Last edited 26 days ago by Gunner Myrtle
Carlos Danger
Carlos Danger
26 days ago

Not true. Elon Musk is very much into the details. He runs companies the way he wants them run. He’s not into building myths but building businesses.
And more importantly, Twitter is a platform not a publisher. Elon Musk does not want to control what people say, nor will he be able to do.
Having missed those important points, this article misses the mark badly.

Brett H
Brett H
26 days ago
Reply to  Carlos Danger

Actually, not that there’s anything wrong with it, but Musk could transform Twitter into something of a media outlet, but not as we’ve known it, with different layers of interaction and levels, and varied forms of conversation and reporting. Who knows what the future holds? Musk makes living in the present just a little more interesting.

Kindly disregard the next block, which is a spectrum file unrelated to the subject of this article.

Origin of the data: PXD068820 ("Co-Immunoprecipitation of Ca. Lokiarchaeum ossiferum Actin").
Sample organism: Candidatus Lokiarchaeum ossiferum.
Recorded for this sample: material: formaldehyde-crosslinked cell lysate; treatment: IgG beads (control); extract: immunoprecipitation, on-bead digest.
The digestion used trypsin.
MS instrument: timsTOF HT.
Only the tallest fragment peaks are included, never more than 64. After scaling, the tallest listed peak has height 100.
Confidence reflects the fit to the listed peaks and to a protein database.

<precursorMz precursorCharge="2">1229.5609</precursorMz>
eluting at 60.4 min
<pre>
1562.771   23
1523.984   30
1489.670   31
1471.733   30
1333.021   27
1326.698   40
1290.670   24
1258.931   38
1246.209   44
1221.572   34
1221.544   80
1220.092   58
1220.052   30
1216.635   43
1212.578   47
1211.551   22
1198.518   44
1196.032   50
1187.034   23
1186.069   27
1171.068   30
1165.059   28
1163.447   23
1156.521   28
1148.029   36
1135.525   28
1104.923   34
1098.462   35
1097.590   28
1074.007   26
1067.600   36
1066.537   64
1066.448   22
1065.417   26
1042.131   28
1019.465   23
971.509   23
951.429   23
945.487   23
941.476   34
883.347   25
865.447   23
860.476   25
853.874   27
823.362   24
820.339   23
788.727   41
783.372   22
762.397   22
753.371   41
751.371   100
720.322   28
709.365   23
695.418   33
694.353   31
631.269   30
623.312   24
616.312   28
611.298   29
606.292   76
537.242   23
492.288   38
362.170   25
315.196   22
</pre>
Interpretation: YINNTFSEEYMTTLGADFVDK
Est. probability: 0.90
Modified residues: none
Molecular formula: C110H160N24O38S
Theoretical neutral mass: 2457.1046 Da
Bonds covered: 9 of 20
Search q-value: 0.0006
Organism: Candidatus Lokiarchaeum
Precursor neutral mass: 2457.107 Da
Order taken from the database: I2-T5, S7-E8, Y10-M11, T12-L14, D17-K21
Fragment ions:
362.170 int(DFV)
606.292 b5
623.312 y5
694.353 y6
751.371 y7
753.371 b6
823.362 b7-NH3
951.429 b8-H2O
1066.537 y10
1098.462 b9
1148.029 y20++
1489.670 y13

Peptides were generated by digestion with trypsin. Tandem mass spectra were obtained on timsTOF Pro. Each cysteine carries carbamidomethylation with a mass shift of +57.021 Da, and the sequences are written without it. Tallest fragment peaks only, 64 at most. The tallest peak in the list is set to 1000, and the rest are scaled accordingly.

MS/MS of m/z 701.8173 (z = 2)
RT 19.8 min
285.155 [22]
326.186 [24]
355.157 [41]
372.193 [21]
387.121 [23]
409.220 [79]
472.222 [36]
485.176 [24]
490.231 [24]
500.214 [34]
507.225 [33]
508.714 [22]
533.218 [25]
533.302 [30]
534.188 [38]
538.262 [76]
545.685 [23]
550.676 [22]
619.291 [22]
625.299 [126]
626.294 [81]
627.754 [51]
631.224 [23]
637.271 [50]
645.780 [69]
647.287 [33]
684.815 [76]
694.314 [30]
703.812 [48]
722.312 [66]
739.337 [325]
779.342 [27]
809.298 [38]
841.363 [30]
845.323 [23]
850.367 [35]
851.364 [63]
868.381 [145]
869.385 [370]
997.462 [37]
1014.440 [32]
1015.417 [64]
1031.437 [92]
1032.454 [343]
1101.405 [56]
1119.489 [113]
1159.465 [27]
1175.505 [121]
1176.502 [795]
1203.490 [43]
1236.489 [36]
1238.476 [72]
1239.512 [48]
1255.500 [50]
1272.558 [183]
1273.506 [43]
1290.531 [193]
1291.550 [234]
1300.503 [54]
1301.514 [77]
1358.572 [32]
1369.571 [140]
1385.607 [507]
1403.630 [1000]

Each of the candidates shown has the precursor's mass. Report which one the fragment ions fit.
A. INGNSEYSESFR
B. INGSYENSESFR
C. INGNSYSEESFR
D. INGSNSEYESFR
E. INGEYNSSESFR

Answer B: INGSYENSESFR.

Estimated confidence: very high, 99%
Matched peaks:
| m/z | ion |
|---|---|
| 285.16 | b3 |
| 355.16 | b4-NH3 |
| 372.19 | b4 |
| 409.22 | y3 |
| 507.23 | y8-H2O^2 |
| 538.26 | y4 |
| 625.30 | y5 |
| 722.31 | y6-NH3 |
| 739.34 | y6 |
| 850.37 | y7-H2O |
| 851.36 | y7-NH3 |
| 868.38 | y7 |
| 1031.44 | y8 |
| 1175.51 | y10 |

David Kingsworthy
David Kingsworthy
26 days ago

I’m gratified to see UnHerders so roundly rejecting this piffle which is rooted in a complete misreading of Musk’s methods & intentions.

Andrzej Wasniewski
Andrzej Wasniewski
26 days ago

Such a strategy might “save” Twitter at the cost of removing the only real virtue it’s ever had, that of a comparatively unfiltered online agora in which urgent information can spread “
That’s the most ridiculous thing I read in a while. The leader of outsourced state censorship, the main vehicle for suppressing information, the inventor of shadow bans, was an “unfiltered agora”.
“Musk is, if nothing else, a skillful developer of his own personal legend” That comes from the guy with visibly 10% of Elon Musk IQ. What the heck is garbage like this doing on uHerd?

Christopher Chantrill
Christopher Chantrill
26 days ago

Godfrey Daniels. Mother of Pearl. I don’t think the commenters like the writer very much.

Nicky Samengo-Turner
Nicky Samengo-Turner
26 days ago

With nu britn’s National Socialist Gestaplod out to use Boris’ hate crime Orwellian laws, why would anyone risk being on Twitter? …